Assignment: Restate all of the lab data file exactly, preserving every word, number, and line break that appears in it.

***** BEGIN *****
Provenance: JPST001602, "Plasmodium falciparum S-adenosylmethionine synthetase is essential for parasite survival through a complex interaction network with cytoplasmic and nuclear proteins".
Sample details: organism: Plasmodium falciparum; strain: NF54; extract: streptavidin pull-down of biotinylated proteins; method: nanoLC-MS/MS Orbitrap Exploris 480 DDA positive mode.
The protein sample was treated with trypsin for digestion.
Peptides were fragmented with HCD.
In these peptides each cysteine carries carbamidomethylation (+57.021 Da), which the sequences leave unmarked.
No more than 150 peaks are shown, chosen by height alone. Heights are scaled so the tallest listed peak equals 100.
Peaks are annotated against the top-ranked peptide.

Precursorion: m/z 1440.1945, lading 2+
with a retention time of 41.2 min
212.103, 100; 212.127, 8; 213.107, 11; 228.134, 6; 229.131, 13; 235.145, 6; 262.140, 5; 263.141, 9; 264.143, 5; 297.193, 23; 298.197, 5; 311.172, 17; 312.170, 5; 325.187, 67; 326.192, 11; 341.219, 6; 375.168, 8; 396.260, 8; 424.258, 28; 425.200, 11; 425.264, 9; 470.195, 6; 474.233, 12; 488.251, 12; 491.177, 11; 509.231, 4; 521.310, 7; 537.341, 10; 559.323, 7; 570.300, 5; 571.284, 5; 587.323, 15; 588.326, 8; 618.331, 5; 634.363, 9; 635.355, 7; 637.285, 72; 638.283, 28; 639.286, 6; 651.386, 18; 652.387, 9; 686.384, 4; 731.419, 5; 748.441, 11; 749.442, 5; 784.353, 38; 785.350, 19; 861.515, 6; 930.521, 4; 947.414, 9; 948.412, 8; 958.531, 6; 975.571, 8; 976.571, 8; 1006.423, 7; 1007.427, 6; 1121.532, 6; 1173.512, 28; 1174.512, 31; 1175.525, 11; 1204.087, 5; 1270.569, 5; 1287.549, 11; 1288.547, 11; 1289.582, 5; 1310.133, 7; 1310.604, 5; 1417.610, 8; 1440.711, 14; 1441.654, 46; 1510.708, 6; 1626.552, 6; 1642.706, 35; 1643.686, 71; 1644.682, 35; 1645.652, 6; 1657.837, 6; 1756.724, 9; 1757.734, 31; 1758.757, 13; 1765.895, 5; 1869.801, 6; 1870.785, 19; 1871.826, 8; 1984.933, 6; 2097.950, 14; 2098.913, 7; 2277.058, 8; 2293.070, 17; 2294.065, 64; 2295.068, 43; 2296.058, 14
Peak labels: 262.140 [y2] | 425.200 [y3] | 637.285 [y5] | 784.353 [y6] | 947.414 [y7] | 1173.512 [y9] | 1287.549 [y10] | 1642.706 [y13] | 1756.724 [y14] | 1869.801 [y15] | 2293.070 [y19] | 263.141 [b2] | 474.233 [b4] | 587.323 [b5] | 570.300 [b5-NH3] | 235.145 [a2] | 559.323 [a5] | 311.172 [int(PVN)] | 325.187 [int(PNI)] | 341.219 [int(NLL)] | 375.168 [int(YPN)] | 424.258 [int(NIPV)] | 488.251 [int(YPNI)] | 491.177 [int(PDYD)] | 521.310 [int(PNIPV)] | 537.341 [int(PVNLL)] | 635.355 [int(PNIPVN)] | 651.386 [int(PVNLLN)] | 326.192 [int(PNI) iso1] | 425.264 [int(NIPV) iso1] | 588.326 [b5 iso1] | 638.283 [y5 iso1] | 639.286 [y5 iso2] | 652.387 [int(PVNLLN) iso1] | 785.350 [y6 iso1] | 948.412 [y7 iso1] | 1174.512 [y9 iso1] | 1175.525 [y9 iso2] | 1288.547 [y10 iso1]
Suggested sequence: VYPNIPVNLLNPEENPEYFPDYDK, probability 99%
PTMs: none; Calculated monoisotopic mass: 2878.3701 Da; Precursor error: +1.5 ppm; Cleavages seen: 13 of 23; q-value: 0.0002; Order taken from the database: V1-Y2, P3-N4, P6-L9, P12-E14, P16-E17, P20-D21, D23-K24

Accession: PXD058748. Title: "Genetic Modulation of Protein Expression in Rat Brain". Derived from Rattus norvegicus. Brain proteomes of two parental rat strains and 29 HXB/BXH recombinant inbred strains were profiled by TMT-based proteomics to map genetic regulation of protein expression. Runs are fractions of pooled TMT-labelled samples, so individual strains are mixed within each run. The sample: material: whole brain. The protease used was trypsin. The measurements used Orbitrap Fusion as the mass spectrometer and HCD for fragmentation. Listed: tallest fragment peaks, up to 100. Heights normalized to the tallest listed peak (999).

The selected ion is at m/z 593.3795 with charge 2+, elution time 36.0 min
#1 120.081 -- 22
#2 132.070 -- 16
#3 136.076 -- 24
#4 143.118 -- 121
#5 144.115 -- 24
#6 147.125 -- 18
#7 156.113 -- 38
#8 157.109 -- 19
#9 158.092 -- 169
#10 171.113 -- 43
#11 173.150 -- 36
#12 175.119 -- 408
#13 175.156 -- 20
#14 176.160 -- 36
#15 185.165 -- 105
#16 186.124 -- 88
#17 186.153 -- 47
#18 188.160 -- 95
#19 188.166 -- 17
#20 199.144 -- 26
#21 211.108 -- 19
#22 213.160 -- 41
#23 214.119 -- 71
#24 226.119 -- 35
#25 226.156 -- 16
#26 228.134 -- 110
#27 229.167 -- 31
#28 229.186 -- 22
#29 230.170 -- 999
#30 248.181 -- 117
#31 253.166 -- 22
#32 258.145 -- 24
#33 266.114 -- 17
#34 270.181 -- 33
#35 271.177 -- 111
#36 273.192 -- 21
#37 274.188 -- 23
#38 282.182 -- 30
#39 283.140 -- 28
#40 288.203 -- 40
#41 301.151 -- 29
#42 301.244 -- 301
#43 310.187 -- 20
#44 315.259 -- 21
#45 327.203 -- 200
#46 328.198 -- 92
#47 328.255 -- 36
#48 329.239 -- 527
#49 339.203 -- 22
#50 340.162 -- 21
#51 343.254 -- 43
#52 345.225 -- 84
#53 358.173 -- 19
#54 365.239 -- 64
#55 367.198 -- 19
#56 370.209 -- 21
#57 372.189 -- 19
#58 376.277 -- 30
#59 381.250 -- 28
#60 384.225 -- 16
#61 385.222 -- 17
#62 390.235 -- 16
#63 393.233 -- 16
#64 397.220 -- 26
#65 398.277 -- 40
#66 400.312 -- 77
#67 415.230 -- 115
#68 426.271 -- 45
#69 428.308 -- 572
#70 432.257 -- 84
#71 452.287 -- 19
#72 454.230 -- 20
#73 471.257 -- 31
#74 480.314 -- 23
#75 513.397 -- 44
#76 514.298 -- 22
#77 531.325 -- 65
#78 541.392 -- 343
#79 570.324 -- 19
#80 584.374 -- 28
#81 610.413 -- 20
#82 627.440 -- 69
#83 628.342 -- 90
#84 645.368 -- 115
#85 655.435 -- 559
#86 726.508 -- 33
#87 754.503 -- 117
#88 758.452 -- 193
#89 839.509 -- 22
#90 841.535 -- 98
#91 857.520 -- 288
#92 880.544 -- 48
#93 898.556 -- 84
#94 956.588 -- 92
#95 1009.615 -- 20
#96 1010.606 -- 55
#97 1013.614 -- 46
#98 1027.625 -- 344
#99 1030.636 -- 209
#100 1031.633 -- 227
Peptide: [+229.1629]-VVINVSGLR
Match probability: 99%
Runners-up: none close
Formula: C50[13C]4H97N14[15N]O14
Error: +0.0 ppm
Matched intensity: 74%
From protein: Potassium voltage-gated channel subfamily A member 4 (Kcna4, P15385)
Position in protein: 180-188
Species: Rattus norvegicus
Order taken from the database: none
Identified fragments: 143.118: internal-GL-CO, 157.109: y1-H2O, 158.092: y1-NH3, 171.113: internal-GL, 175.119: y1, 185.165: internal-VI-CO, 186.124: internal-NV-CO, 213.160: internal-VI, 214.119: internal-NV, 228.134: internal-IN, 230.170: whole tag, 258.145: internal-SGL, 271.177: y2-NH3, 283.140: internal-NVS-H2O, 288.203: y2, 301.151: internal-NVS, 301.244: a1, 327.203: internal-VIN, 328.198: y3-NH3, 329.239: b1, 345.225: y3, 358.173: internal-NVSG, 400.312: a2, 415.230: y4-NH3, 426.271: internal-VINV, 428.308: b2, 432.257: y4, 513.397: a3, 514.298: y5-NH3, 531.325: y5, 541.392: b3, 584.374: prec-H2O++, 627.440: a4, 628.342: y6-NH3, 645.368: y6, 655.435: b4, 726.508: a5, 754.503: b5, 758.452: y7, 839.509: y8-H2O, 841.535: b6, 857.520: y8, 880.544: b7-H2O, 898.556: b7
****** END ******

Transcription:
Provenance: JPST001602, "Plasmodium falciparum S-adenosylmethionine synthetase is essential for parasite survival through a complex interaction network with cytoplasmic and nuclear proteins".
Sample details: organism: Plasmodium falciparum; strain: NF54; extract: streptavidin pull-down of biotinylated proteins; method: nanoLC-MS/MS Orbitrap Exploris 480 DDA positive mode.
The protein sample was treated with trypsin for digestion.
Peptides were fragmented with HCD.
In these peptides each cysteine carries carbamidomethylation (+57.021 Da), which the sequences leave unmarked.
No more than 150 peaks are shown, chosen by height alone. Heights are scaled so the tallest listed peak equals 100.
Peaks are annotated against the top-ranked peptide.

Precursorion: m/z 1440.1945, lading 2+
with a retention time of 41.2 min
212.103, 100; 212.127, 8; 213.107, 11; 228.134, 6; 229.131, 13; 235.145, 6; 262.140, 5; 263.141, 9; 264.143, 5; 297.193, 23; 298.197, 5; 311.172, 17; 312.170, 5; 325.187, 67; 326.192, 11; 341.219, 6; 375.168, 8; 396.260, 8; 424.258, 28; 425.200, 11; 425.264, 9; 470.195, 6; 474.233, 12; 488.251, 12; 491.177, 11; 509.231, 4; 521.310, 7; 537.341, 10; 559.323, 7; 570.300, 5; 571.284, 5; 587.323, 15; 588.326, 8; 618.331, 5; 634.363, 9; 635.355, 7; 637.285, 72; 638.283, 28; 639.286, 6; 651.386, 18; 652.387, 9; 686.384, 4; 731.419, 5; 748.441, 11; 749.442, 5; 784.353, 38; 785.350, 19; 861.515, 6; 930.521, 4; 947.414, 9; 948.412, 8; 958.531, 6; 975.571, 8; 976.571, 8; 1006.423, 7; 1007.427, 6; 1121.532, 6; 1173.512, 28; 1174.512, 31; 1175.525, 11; 1204.087, 5; 1270.569, 5; 1287.549, 11; 1288.547, 11; 1289.582, 5; 1310.133, 7; 1310.604, 5; 1417.610, 8; 1440.711, 14; 1441.654, 46; 1510.708, 6; 1626.552, 6; 1642.706, 35; 1643.686, 71; 1644.682, 35; 1645.652, 6; 1657.837, 6; 1756.724, 9; 1757.734, 31; 1758.757, 13; 1765.895, 5; 1869.801, 6; 1870.785, 19; 1871.826, 8; 1984.933, 6; 2097.950, 14; 2098.913, 7; 2277.058, 8; 2293.070, 17; 2294.065, 64; 2295.068, 43; 2296.058, 14
Peak labels: 262.140 [y2] | 425.200 [y3] | 637.285 [y5] | 784.353 [y6] | 947.414 [y7] | 1173.512 [y9] | 1287.549 [y10] | 1642.706 [y13] | 1756.724 [y14] | 1869.801 [y15] | 2293.070 [y19] | 263.141 [b2] | 474.233 [b4] | 587.323 [b5] | 570.300 [b5-NH3] | 235.145 [a2] | 559.323 [a5] | 311.172 [int(PVN)] | 325.187 [int(PNI)] | 341.219 [int(NLL)] | 375.168 [int(YPN)] | 424.258 [int(NIPV)] | 488.251 [int(YPNI)] | 491.177 [int(PDYD)] | 521.310 [int(PNIPV)] | 537.341 [int(PVNLL)] | 635.355 [int(PNIPVN)] | 651.386 [int(PVNLLN)] | 326.192 [int(PNI) iso1] | 425.264 [int(NIPV) iso1] | 588.326 [b5 iso1] | 638.283 [y5 iso1] | 639.286 [y5 iso2] | 652.387 [int(PVNLLN) iso1] | 785.350 [y6 iso1] | 948.412 [y7 iso1] | 1174.512 [y9 iso1] | 1175.525 [y9 iso2] | 1288.547 [y10 iso1]
Suggested sequence: VYPNIPVNLLNPEENPEYFPDYDK, probability 99%
PTMs: none; Calculated monoisotopic mass: 2878.3701 Da; Precursor error: +1.5 ppm; Cleavages seen: 13 of 23; q-value: 0.0002; Order taken from the database: V1-Y2, P3-N4, P6-L9, P12-E14, P16-E17, P20-D21, D23-K24

Accession: PXD058748. Title: "Genetic Modulation of Protein Expression in Rat Brain". Derived from Rattus norvegicus. Brain proteomes of two parental rat strains and 29 HXB/BXH recombinant inbred strains were profiled by TMT-based proteomics to map genetic regulation of protein expression. Runs are fractions of pooled TMT-labelled samples, so individual strains are mixed within each run. The sample: material: whole brain. The protease used was trypsin. The measurements used Orbitrap Fusion as the mass spectrometer and HCD for fragmentation. Listed: tallest fragment peaks, up to 100. Heights normalized to the tallest listed peak (999).

The selected ion is at m/z 593.3795 with charge 2+, elution time 36.0 min
#1 120.081 -- 22
#2 132.070 -- 16
#3 136.076 -- 24
#4 143.118 -- 121
#5 144.115 -- 24
#6 147.125 -- 18
#7 156.113 -- 38
#8 157.109 -- 19
#9 158.092 -- 169
#10 171.113 -- 43
#11 173.150 -- 36
#12 175.119 -- 408
#13 175.156 -- 20
#14 176.160 -- 36
#15 185.165 -- 105
#16 186.124 -- 88
#17 186.153 -- 47
#18 188.160 -- 95
#19 188.166 -- 17
#20 199.144 -- 26
#21 211.108 -- 19
#22 213.160 -- 41
#23 214.119 -- 71
#24 226.119 -- 35
#25 226.156 -- 16
#26 228.134 -- 110
#27 229.167 -- 31
#28 229.186 -- 22
#29 230.170 -- 999
#30 248.181 -- 117
#31 253.166 -- 22
#32 258.145 -- 24
#33 266.114 -- 17
#34 270.181 -- 33
#35 271.177 -- 111
#36 273.192 -- 21
#37 274.188 -- 23
#38 282.182 -- 30
#39 283.140 -- 28
#40 288.203 -- 40
#41 301.151 -- 29
#42 301.244 -- 301
#43 310.187 -- 20
#44 315.259 -- 21
#45 327.203 -- 200
#46 328.198 -- 92
#47 328.255 -- 36
#48 329.239 -- 527
#49 339.203 -- 22
#50 340.162 -- 21
#51 343.254 -- 43
#52 345.225 -- 84
#53 358.173 -- 19
#54 365.239 -- 64
#55 367.198 -- 19
#56 370.209 -- 21
#57 372.189 -- 19
#58 376.277 -- 30
#59 381.250 -- 28
#60 384.225 -- 16
#61 385.222 -- 17
#62 390.235 -- 16
#63 393.233 -- 16
#64 397.220 -- 26
#65 398.277 -- 40
#66 400.312 -- 77
#67 415.230 -- 115
#68 426.271 -- 45
#69 428.308 -- 572
#70 432.257 -- 84
#71 452.287 -- 19
#72 454.230 -- 20
#73 471.257 -- 31
#74 480.314 -- 23
#75 513.397 -- 44
#76 514.298 -- 22
#77 531.325 -- 65
#78 541.392 -- 343
#79 570.324 -- 19
#80 584.374 -- 28
#81 610.413 -- 20
#82 627.440 -- 69
#83 628.342 -- 90
#84 645.368 -- 115
#85 655.435 -- 559
#86 726.508 -- 33
#87 754.503 -- 117
#88 758.452 -- 193
#89 839.509 -- 22
#90 841.535 -- 98
#91 857.520 -- 288
#92 880.544 -- 48
#93 898.556 -- 84
#94 956.588 -- 92
#95 1009.615 -- 20
#96 1010.606 -- 55
#97 1013.614 -- 46
#98 1027.625 -- 344
#99 1030.636 -- 209
#100 1031.633 -- 227
Peptide: [+229.1629]-VVINVSGLR
Match probability: 99%
Runners-up: none close
Formula: C50[13C]4H97N14[15N]O14
Error: +0.0 ppm
Matched intensity: 74%
From protein: Potassium voltage-gated channel subfamily A member 4 (Kcna4, P15385)
Position in protein: 180-188
Species: Rattus norvegicus
Order taken from the database: none
Identified fragments: 143.118: internal-GL-CO, 157.109: y1-H2O, 158.092: y1-NH3, 171.113: internal-GL, 175.119: y1, 185.165: internal-VI-CO, 186.124: internal-NV-CO, 213.160: internal-VI, 214.119: internal-NV, 228.134: internal-IN, 230.170: whole tag, 258.145: internal-SGL, 271.177: y2-NH3, 283.140: internal-NVS-H2O, 288.203: y2, 301.151: internal-NVS, 301.244: a1, 327.203: internal-VIN, 328.198: y3-NH3, 329.239: b1, 345.225: y3, 358.173: internal-NVSG, 400.312: a2, 415.230: y4-NH3, 426.271: internal-VINV, 428.308: b2, 432.257: y4, 513.397: a3, 514.298: y5-NH3, 531.325: y5, 541.392: b3, 584.374: prec-H2O++, 627.440: a4, 628.342: y6-NH3, 645.368: y6, 655.435: b4, 726.508: a5, 754.503: b5, 758.452: y7, 839.509: y8-H2O, 841.535: b6, 857.520: y8, 880.544: b7-H2O, 898.556: b7